Data as a business asset.

If organisations managed their finances as they do their data; many would be facing Section 11 within just a few short months.

It’s almost criminal that one of the most valuable assets owned by a business can be – in some cases – so mishandled or worst still, overlooked. This is why it is crucial that data gets the recognition it deserves and gets a place on the balance sheet.

So how valuable is data?

Well this is the $64,000 question – actually more like the $64,000,000,000 when we’re talking about data-driven organisations like Facebook and Google.

Thirty years ago it would be inconceivable that businesses, which on the surface of it, have few tangible assets could dwarf asset rich sectors such as Aviation, Agriculture or Automotive. And yet today Airbnb, a platform with minimal owned property on its books is worth more than Hilton and its portfolio of 6,000 hotels.

But whilst most businesses are unlikely to achieve the stratospheric growth realised by the big disrupters a leaf can certainly be taken out of their books.

Data is a source of competitive advantage

How has Netflix produced Oscar-winning content?

Through its forensic, behaviour-led (rather than demographics) understanding of its customer.

How is it able to produce hit series after hit series?

Because it knows what its audience wants and even better it can push specific content to specific viewers so they don’t even have to go searching for it.

It’s a number game

If Netflix was a country it would almost be as big as Bangladesh by population and Facebook would be the third largest country outranking the USA by over 33,000,000 people.

This volume of information is incredibly difficult to replicate. It is no accident that Clubcard propelled Tesco to supermarket dominance. Putting real customer data at the heart of the business revolutionised almost every facet of the organisation from logistics to merchandising, not to mention marketing.

Moreover, it’s no surprise that many organisations monetise this data further.

Tesco sells insight to brands about how customers behave.

Facebook sells access to specific demographic groups so that insurers can make better underwriting decisions than their competitors.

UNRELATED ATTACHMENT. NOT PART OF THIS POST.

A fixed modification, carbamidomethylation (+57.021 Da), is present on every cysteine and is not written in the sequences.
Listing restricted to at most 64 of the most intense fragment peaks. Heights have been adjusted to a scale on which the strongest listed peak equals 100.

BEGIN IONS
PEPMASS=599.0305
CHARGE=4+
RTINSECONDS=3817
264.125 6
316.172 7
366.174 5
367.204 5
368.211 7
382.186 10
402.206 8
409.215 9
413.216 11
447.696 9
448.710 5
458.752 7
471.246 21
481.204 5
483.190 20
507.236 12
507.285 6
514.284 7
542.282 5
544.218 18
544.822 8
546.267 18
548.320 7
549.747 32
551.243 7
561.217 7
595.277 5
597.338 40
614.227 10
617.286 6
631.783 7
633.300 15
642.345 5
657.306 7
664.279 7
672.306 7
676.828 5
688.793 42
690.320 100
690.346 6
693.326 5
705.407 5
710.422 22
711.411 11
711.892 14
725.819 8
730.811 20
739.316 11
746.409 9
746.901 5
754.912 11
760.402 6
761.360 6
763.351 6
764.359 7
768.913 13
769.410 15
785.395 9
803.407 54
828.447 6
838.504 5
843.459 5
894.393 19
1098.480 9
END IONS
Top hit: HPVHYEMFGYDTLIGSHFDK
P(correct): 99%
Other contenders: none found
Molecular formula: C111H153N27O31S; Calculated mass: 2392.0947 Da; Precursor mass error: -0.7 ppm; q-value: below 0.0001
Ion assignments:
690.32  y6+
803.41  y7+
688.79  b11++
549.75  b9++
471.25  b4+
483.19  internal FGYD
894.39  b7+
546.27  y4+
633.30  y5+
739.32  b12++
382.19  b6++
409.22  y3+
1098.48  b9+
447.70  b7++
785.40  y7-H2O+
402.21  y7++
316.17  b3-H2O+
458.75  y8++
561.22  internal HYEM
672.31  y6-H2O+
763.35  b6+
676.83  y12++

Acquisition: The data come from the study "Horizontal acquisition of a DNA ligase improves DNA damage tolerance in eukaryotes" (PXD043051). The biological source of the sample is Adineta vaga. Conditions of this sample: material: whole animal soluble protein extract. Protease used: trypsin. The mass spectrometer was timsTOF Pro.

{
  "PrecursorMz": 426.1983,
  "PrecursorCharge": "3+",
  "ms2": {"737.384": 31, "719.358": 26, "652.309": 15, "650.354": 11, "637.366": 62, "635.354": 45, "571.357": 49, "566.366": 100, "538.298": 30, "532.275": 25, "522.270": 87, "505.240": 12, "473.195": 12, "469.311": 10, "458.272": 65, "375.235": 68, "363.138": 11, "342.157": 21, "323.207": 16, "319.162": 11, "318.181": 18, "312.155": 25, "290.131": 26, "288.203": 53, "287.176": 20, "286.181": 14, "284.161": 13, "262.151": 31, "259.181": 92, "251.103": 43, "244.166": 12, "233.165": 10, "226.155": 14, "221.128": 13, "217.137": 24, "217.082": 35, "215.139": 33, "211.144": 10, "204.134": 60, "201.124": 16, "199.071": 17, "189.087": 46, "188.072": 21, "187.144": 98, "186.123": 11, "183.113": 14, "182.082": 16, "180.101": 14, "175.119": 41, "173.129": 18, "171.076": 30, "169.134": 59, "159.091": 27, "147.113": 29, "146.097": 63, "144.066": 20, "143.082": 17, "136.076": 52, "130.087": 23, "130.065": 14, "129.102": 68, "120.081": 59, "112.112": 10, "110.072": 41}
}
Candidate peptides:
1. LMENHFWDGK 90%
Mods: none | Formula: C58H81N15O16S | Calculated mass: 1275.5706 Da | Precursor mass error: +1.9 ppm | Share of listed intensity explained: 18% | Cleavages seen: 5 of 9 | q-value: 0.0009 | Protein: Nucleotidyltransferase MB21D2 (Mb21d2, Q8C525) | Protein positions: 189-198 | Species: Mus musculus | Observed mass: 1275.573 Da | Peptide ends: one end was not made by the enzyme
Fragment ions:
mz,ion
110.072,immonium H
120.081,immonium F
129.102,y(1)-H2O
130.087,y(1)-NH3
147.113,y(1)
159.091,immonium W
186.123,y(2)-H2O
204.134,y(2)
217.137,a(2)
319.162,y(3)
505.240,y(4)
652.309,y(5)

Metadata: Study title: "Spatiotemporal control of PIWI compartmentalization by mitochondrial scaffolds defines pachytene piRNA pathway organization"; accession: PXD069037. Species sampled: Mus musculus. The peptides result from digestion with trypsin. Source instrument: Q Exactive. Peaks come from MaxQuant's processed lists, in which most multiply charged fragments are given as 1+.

With data there are a lot more ways than one to skin a cat. But the upshot is this – data is a real, tangible and accessible source of Corporate value.

The complexities behind valuing data

Quantifying the value of data is a different matter altogether and one that continues to confound.

In 2016, US-based FASB started an investigation into finding ways to include data on the books. Four years on and they are no closer. It cites a number of barriers, but two of the largest are depreciation and compliance.

It is no coincidence that depreciation and compliance have been a focus following the introduction of GDPR in 2018.

The impact of GDPR on data valuation

Under GDPR data essentially now has a sell-by date as Article 5 (e) states that Personal data shall be kept for no longer than is necessary for the purposes for which it is being processed.

Moreover, the concern about compliance is the fact that data can very quickly transform itself from an asset to a huge liability if it has poor security – just ask Equifax, EE. BA and Marriott.

However, under GDPR data security has been moved much higher up the corporate agenda and as a result the liability conversion risk should be minimised. And here’s a little career advice for free – Data security is currently the fastest growing job market.

So with data now one of the largest sources of competitive advantage, combined with the impact of GDPR surely it’s time for the Accountants to take another look at getting data on the balance sheet.

The impact this would have would be enormous. More organisations would become aware of just how valuable data can be, treat it more respectfully and encourage the monetisation of data assets through innovation, out reach, Service Design, NPD and enhanced Knowledge Management.

Yes GDPR has gone a long way in promoting data security and consumer protection, but for many organisations this is just housekeeping. Data is yet to form part of the DNA of the businesses. With compliance and data as a business asset in place the business landscape would be transformed and customer centricity would become the factory setting, which can only be a good thing.